Hot tubs and cormorant eggs

Cormorant Eggs

Cormorant Eggs

This morning, Russ and I finally got out to one of our favourite places a visit to Denham and Shark Bay always includes-the artesian hot tub (well, it’s an old concrete tank really) at the old Peron Station Homestead. We organised a brunch of bacon and eggs, tomatoes and mushrooms, packed the kettle, coffee and milk (there’s a power point, but you have to hold the kettle up to it while it boils) and off we went.

Windmill Peron Homestead

Windmill Peron Homestead

We usually have a good long soak, then cook breakfast, but the tub had been emptied and cleaned just before we arrived so we ate first, then soaked, took some photos of the old shearing shed and camp kitchen, and soaked some more.
Selfie in the hot tub

Selfie in the hot tub

How lovely to not only have it to ourselves, but to be the first to use it for the week! Our concession card gets us into the national park for $6 so we could have driven on to Point Peron for the day (which we have other years), but I think it’s still excellent value just to go use the tub and super clean bbqs and come home. Back at home, Russ picked and froze yesterdays crabs while I cleaned up some cormorant eggs I was given and got ready to make a cake.

The local Aboriginal community here have the right to collect cormorant eggs, and as the friend of a friend of somebodies, I was on the receiving end of a few eggs. I was told they are good soft or hard boiled, or scrambled, but I’m actually a bit of a chicken (no pun intended) when it comes to trying unknown food for the first time. Once I’ve had a tiny taste and survived, I’m fine and some of my favourite foods have been found this way (I’m thinking squid, prawns, avocados etc.)  Russ on the other hand will eat anything.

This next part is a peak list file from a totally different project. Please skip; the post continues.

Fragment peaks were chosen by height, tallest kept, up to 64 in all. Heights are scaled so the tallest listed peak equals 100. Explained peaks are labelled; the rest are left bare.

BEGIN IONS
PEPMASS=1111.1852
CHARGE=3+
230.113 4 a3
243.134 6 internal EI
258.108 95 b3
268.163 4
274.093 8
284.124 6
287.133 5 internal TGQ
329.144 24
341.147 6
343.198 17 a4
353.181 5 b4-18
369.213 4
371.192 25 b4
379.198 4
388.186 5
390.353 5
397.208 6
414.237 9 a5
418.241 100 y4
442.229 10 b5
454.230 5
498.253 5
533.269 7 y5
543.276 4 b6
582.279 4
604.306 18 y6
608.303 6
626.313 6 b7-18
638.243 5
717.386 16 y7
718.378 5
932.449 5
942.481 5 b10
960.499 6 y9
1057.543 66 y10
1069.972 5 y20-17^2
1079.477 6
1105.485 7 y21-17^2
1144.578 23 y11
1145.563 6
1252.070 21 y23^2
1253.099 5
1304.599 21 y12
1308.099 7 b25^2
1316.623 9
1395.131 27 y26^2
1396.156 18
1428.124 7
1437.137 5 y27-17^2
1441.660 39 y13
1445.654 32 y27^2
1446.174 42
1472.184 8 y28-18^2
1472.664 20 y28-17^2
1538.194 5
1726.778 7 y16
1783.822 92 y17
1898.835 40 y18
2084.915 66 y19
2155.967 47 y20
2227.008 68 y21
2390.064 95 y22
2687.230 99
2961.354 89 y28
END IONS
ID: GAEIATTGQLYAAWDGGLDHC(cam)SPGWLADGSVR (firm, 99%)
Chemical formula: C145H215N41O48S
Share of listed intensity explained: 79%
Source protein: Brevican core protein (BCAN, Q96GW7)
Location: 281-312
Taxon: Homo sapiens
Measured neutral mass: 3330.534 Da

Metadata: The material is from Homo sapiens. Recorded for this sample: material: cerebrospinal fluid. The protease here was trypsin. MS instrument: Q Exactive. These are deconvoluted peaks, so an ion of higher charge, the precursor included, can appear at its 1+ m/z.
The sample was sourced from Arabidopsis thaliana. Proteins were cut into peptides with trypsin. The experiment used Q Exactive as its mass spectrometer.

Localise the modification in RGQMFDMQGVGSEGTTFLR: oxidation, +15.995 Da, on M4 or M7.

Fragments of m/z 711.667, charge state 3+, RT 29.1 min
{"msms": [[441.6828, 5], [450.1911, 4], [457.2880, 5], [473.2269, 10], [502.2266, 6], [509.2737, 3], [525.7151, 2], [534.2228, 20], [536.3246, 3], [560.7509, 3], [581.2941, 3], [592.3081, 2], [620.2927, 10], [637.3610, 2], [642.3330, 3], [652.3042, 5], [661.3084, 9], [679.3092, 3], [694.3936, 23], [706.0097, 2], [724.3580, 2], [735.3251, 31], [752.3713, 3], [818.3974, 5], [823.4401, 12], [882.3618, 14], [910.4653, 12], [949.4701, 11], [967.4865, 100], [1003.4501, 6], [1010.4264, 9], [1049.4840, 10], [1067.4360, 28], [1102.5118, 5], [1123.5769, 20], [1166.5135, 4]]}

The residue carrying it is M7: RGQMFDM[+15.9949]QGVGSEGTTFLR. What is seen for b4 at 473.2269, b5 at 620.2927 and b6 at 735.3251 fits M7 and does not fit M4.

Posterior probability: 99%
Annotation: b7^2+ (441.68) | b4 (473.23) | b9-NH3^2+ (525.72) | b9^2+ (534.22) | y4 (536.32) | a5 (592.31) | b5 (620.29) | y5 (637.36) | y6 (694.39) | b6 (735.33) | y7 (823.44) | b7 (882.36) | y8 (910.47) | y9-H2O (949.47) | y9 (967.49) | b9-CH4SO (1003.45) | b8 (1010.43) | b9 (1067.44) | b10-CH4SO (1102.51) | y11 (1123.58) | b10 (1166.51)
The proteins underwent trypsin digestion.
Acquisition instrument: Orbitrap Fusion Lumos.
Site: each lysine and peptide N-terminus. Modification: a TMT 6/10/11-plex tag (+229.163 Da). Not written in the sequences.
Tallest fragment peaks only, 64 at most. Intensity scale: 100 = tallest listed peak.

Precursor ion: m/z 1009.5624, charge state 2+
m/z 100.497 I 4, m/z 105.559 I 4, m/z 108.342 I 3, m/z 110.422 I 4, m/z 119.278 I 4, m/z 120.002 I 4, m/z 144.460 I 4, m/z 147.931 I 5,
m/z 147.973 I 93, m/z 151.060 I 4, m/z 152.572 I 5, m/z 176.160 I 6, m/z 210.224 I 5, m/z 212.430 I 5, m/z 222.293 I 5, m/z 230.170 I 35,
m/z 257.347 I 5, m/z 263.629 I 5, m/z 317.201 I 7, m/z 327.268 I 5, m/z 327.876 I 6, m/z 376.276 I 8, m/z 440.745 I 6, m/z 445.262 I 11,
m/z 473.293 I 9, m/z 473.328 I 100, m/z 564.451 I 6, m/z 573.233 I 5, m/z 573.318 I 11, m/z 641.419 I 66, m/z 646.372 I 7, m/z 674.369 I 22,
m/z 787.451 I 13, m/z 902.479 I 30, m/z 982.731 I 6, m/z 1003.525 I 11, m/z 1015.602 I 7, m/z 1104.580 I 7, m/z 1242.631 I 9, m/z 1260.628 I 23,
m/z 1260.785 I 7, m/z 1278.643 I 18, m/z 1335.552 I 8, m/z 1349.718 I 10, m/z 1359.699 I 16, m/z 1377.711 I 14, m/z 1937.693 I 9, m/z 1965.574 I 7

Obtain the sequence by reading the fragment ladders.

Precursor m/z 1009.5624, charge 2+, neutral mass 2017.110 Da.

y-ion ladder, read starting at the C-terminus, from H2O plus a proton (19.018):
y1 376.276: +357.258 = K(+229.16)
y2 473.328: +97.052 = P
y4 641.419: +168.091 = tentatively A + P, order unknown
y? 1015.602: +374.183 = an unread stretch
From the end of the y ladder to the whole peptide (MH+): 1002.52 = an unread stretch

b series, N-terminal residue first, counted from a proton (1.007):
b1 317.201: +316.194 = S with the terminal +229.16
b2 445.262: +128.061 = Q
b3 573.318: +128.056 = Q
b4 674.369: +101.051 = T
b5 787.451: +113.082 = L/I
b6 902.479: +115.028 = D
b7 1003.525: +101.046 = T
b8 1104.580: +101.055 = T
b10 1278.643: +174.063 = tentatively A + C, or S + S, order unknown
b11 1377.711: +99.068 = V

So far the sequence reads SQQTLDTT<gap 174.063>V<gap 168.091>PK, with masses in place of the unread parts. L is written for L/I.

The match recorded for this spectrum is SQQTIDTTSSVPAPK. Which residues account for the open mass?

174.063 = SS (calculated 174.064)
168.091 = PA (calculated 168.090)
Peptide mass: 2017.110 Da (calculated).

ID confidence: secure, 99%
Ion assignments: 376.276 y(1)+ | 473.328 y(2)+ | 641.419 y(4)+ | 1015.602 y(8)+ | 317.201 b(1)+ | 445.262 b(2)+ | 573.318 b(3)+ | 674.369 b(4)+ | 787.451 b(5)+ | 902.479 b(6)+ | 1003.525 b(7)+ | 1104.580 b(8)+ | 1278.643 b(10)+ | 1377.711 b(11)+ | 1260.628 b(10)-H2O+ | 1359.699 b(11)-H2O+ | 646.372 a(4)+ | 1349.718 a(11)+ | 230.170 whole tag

Cormorant Eggs

Cormorant Eggs

Not wanting to waste the eggs and therefore be ungrateful, I decided to find and modify  a recipe I knew I could eat and enjoy them in-Lemon Syrup Cake. Not only am I using cormorant eggs, but limes I bought all those weeks ago in Carnarvon (Mrs Morel TOLD me they’d last for ever in a zip lock baggy in the fridge!)

Once I tuck into that cake, It’ll be plain sailing when someone makes scrambled cormorant eggs for me.

Lime Syrup Loaf

For the Cake

  • ½ cup softened butter (the recipe calls for unsalted butter,but I used salted)
  • ½ cup castor sugar
  • 2 hens eggs (or 3 cormorant eggs if you have them)
  • Zest of 2 limes
  • 1 cup self raising flour
  • 2 tablespoons milk
  • 2 tablespoons yoghurt (recipe asked for 4 tbsp buttermilk so the milk and yoghurt replaced it
    Lime Syrup Cake

    Lime Syrup Cake


For the syrup

  • Juice of 1 lime
  • ½ cup icing sugar (I had to use regular sugar)


  1. Butter and line the loaf pan well.
  2. Preheat oven to 180c
  3. Cream together butter and castor sugar together until fluffy
  4. Add the lime zest and the eggs, beating them in well
  5. Add the flour then mix in the milk and yoghurt
  6. Spoon the batter into the prepared loaf tin and bake for 45 minutes, until the cake has risen in the middle and is lightly golden in colour.
  7. While the cake is baking, prepare the syrup. Put the lime juice and icing sugar in a small saucepan and heat gently so that the sugar dissolves.
  8. As soon as the cake is out of the oven, puncture the top of the loaf all over with a skewer. Pour the syrup evenly all over the cake.
  9. Leave the cake to cool completely before serving.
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